It probably depends on where you live, what kind of travel you do, and how comfortable you are dodging towers.
In the 11 months between my PPL and my instrument rating, I went on two longer cross-countries (> 3 hours from home) in my PA-28 and had problems on both. The first was from Ottawa to Sault Ste Marie, where, on the return, a VFR forecast went bad and started forcing me lower and lower, until I was about 1,000 ft AGL just below the bases, with maybe 2-3 miles visibility underneath. Airports are very sparse on the north shore of Lake Huron, but I made it to North Bay and spent the night. In the morning, the city was fogged in, but the airport (on a high plateau) was CAVU, so I made it the rest of the way home no problem.
The second was from Ottawa to New York City. This time, I knew there was trouble before the flight — I had an evening speaking engagement in lower Manhattan, and had planned to sleep overnight and fly home the next day; however, the forecast changed around dinner time, and it was calling for at least three days of IFR weather starting before dawn the next morning, so as a VFR-only pilot, I would have been trapped for quite a while. I made a decision to fly out that night (in the still-CAVOK weather), got a lift out to New Jersey (CDW) from the event organiser, and took off around 11:30 pm — with a cross-border flight, I had the added stress of trying to arrange after-hours customs in Ottawa. The flight, again, went smoothly in the end, though I was a little dopey during the first part, and had to focus more on the basic mechanics of flying.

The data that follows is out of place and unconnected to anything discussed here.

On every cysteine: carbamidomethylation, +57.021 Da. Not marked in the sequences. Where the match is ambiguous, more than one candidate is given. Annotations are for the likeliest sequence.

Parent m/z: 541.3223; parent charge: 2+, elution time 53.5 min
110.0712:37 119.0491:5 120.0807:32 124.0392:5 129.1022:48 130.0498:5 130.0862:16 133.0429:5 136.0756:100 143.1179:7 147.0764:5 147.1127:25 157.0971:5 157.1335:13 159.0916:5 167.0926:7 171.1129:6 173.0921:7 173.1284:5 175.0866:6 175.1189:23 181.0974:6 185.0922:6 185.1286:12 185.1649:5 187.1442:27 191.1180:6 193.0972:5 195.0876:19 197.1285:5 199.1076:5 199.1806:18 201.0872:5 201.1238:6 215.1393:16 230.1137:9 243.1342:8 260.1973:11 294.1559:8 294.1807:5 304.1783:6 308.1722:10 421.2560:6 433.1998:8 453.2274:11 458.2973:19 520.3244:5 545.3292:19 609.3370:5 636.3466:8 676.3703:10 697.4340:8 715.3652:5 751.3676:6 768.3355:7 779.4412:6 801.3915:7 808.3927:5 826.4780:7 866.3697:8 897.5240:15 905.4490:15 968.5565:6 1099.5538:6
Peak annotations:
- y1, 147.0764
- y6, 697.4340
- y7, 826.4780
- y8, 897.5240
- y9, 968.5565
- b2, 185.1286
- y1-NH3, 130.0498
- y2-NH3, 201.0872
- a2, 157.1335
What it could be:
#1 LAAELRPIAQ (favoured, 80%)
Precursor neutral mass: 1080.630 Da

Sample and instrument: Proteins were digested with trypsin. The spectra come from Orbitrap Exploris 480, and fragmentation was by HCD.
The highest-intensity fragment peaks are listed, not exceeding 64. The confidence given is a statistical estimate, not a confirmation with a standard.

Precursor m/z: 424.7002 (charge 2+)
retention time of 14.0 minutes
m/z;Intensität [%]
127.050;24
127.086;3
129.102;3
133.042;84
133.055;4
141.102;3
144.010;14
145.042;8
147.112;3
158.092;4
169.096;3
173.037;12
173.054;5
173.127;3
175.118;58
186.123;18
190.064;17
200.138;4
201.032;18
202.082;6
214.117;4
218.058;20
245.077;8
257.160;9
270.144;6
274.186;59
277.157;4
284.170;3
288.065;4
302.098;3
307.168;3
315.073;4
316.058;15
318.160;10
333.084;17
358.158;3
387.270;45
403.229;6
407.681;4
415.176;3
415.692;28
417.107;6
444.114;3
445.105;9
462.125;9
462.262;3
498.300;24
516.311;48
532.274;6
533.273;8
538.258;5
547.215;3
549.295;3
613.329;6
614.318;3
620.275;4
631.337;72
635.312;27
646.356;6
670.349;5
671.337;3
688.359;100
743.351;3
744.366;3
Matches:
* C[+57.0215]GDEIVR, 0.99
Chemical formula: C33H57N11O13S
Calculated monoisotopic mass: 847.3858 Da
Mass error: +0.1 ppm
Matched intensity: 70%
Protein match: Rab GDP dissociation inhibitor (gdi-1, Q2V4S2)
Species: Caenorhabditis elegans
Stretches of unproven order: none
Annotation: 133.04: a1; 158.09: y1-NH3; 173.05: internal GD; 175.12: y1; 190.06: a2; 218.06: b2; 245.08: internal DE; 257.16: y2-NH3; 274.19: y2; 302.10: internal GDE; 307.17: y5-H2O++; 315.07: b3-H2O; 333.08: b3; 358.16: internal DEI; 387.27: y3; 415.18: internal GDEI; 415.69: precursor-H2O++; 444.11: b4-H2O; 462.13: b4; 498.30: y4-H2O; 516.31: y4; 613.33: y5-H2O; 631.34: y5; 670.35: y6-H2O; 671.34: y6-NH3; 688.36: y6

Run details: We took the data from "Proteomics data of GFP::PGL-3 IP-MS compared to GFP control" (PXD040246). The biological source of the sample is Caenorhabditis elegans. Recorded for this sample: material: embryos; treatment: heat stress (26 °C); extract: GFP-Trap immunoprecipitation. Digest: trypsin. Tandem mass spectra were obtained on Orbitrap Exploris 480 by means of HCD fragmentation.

My lesson from both of those flights was that — for *me* and *my* type of flying — I really needed an instrument rating, and not having one, combined with my underdeveloped judgement as a new pilot, was putting me in risky situations. In the nine years since then, I’ve logged only about 120 hours of actual IMC right in the clouds (mostly without an autopilot), but that simple little rating made an enormous difference in my dispatch rate, knowing that I can climb above that low layer of stratus and go on with my flight. Icing is, of course, a big issue where I live, and I know that there will still be cancelled or postponed flights between October and May (maybe 1 out of 4), but even in the winter, my instrument rating gives me a good-enough dispatch rate to fly Hope Air flights and usually not have to cancel on the patients.